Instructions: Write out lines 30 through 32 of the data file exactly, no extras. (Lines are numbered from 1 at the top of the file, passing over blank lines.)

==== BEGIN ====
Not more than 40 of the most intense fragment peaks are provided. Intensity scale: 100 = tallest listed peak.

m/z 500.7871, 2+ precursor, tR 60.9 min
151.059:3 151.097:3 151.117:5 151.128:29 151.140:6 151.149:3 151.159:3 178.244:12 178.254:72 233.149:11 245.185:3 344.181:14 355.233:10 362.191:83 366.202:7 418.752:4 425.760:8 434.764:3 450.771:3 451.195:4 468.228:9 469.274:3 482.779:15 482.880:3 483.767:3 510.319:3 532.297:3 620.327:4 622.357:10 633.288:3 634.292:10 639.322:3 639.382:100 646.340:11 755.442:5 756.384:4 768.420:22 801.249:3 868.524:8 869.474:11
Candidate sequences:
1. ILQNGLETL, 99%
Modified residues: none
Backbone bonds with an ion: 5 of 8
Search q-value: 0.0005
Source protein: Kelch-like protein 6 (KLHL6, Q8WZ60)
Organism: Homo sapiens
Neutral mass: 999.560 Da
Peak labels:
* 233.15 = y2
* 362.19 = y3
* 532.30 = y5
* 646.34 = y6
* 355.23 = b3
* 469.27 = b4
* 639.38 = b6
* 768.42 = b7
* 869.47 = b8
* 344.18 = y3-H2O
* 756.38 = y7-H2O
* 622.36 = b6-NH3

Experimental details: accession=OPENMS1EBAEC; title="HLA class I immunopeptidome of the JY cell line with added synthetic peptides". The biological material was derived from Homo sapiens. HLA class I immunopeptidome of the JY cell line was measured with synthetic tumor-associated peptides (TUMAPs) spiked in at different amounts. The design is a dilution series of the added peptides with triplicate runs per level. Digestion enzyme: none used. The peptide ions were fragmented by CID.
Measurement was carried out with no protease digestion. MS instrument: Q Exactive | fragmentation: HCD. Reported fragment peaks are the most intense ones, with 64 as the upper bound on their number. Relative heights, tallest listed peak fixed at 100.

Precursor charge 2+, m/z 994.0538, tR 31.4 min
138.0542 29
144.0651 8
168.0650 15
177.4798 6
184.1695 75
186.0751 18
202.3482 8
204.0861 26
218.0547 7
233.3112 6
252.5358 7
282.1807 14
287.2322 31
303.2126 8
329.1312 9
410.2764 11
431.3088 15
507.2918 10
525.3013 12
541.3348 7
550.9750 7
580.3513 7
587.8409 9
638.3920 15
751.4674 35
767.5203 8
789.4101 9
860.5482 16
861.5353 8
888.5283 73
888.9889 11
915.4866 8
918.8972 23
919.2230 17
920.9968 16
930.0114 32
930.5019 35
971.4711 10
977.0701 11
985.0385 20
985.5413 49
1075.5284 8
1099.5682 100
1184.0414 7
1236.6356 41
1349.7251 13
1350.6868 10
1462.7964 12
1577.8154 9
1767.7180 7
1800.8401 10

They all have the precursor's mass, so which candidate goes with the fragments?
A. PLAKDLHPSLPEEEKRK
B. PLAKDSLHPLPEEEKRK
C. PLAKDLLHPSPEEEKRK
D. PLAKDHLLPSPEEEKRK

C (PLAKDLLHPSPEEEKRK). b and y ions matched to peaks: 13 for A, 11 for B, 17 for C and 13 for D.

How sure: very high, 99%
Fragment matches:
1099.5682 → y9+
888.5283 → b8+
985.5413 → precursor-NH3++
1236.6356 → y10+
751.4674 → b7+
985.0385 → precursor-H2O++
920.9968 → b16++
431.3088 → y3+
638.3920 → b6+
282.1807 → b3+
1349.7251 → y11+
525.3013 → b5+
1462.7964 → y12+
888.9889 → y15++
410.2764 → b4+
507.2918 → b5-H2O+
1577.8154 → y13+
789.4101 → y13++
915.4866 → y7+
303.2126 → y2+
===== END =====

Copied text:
168.0650 15
177.4798 6
184.1695 75